On our way back to
Back to real work today and I am meeting Thierry Cazach the director/winemaker of the Caves de Maury to discuss the 2008 vintage for the President XV and G.G. We go through the details and then I go out with Arnaud the viticulturist to have a look at the progress of the vineyards. The vineyards are looking good and I estimate 4-5 days behind last year.
Today I’m back in the
Maury GG, vintage 2008
Monday, 28 July 2008
Last week was a busy one and today is time to round up all of the tasting notes, decisions, blends, bottling dates, barrels to buy and confirm wines to be made for the fast approaching 2008 vintage.
Out early to visit the Sicsoe bottling plant situated at the Bordeaux city end of the Entre-Deux-Mers. It is a good 45min drive but this morning is really bright and sunny so I get to drive through some lovely vineyard country. The Sicsoe bottling plant is one that we sometimes use for our larger volumes of wine. Bottling larger volumes here has the advantage of being much quicker and consequently there is far less of spoilage risk to the wines. I am here today to check on the 300hl of the 2005 Austrailian Mclaren Vale Laithwaite Shiraz and ensure it is ready for the bottling on Thursday. The bottling place is very clean as it should be and on entering the building I am given a white jacket and hairnet, not quite the dusty old Perpignan cellars I have been used to of late, but seeing some sparkling stainless steel puts and winemakers mind at ease.
I am shown to the tank by the in house winemaker Isabel Gonzalez and its tank number 8. The wine tastes great, full rich and a classic Mclaren Vale. I decide that it will need a movement (an ‘aller retour’ in French or ‘rack and return’ in Oz) before the bottling to slightly aerate the wine and coax out the aromas for the bottling. The next stop is the laboratory to look at the technical analysis including the pH, sulphur, acidity and volatile acidity which are all fine. I notice the turbidity is higher than normal but this is due to nothing other than the wine coming from the Mclaren Vale famed for its inky black shiraz. It is not a problem as long as I choose a large pore pre-filter just before the bottling. I only want to stop stones and flies and not the take out flavour and body of the wine! Once everything is ok and we agree on an 8 a.m. start on Thursday. I head back to the Chai Au Quai and for lunch at out favourite restaurant The Voyageur in Castillon.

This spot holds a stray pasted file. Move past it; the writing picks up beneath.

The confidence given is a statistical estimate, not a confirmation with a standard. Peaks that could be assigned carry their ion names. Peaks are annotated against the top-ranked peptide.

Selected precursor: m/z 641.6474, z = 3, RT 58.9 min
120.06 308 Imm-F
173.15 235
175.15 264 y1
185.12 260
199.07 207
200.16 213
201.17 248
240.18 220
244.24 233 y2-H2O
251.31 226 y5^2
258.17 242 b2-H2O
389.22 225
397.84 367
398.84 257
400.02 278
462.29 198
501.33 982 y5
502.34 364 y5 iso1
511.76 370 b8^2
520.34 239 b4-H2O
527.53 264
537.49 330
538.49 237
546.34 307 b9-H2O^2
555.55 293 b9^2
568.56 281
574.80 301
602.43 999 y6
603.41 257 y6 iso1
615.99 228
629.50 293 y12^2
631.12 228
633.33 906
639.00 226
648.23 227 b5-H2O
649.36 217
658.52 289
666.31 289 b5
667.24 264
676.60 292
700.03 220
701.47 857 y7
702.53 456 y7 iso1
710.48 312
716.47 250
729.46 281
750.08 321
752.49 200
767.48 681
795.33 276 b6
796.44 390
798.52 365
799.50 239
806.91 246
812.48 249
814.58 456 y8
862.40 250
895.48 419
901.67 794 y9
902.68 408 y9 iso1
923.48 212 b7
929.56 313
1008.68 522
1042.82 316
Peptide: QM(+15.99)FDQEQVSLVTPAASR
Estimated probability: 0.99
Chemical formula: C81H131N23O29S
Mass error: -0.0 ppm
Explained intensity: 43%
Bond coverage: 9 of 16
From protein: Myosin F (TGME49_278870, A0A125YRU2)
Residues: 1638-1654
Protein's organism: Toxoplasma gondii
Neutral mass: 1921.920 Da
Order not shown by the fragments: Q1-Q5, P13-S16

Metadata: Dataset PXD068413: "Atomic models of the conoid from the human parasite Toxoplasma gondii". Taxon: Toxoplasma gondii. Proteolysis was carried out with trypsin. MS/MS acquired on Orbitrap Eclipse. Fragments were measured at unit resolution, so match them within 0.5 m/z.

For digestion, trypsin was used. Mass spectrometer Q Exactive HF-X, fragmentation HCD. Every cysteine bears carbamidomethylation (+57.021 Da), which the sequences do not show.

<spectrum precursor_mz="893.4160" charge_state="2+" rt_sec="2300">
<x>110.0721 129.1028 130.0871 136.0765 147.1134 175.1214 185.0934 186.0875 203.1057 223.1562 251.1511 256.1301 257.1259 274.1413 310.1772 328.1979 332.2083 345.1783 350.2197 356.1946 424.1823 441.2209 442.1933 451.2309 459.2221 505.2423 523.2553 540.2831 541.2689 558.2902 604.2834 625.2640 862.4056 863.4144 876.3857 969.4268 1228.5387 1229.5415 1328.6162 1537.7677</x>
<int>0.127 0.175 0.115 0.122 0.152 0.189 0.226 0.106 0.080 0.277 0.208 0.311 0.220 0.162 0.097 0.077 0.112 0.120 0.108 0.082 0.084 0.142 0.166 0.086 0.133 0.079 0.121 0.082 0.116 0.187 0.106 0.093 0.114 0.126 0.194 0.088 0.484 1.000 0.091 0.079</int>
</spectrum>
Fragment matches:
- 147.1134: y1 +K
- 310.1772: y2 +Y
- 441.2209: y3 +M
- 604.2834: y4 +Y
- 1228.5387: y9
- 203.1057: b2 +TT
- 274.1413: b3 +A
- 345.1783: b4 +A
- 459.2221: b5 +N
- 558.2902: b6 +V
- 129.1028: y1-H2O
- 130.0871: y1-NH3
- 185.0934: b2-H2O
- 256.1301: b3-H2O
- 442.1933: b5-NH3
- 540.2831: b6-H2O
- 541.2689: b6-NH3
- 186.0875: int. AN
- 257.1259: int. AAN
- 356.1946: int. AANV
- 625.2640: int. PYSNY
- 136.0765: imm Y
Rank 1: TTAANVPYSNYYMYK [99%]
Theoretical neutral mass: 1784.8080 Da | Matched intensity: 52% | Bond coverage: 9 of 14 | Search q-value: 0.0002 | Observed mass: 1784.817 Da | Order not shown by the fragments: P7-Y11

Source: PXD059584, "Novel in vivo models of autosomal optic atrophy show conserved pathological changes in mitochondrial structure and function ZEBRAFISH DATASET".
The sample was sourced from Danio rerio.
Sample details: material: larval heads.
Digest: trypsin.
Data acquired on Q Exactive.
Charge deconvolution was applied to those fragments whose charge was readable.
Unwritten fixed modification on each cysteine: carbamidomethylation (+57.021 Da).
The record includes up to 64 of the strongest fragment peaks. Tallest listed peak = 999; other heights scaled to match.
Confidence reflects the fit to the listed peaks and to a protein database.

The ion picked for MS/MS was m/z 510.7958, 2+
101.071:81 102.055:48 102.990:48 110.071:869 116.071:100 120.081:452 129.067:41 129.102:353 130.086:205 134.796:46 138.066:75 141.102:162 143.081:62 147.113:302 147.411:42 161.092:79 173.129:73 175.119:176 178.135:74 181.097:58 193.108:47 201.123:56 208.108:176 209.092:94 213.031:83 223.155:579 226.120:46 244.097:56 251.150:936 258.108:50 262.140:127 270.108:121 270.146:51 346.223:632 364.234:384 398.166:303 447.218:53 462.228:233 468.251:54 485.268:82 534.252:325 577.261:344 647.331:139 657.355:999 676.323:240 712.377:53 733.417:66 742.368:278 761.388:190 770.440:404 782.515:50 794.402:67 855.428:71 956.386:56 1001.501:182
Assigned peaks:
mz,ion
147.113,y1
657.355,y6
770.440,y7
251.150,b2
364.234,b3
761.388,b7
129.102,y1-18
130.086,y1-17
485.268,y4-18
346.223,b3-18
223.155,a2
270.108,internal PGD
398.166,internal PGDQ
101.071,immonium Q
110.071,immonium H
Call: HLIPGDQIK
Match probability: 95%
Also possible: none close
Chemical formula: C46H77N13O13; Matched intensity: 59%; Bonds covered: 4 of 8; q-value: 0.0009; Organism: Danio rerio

Up really early in order to be at the planned 8 a.m. start at bottling plant to persuade the 2005 Mclaren Vale Laithwaite Shiraz into bottles. I need to be there to check filters and make sure they don’t cut any corners. After a 40minute drive through obscure villages and getting stuck in school drop offs, unfinished road works and behind tractors I finally arrive on time only to be told that the bottling is delayed for 2 hours (probably due to somebody getting there before me even though we agreed on the time!). I should have learnt by now ...
However, I use the waiting time to recheck everything through and about 9:45 the bottling is under way. Once the bottling starts the checklist is endless, some of things to check are: the bottle filling level with the current temperature of the wine, the pressure of the cork in bottle, the tightness of the label rolls, the alignment of the back and front labels and that the box is the right way up (upside down, as the boxes are stacked right way up but cork down). After few label errors all goes well.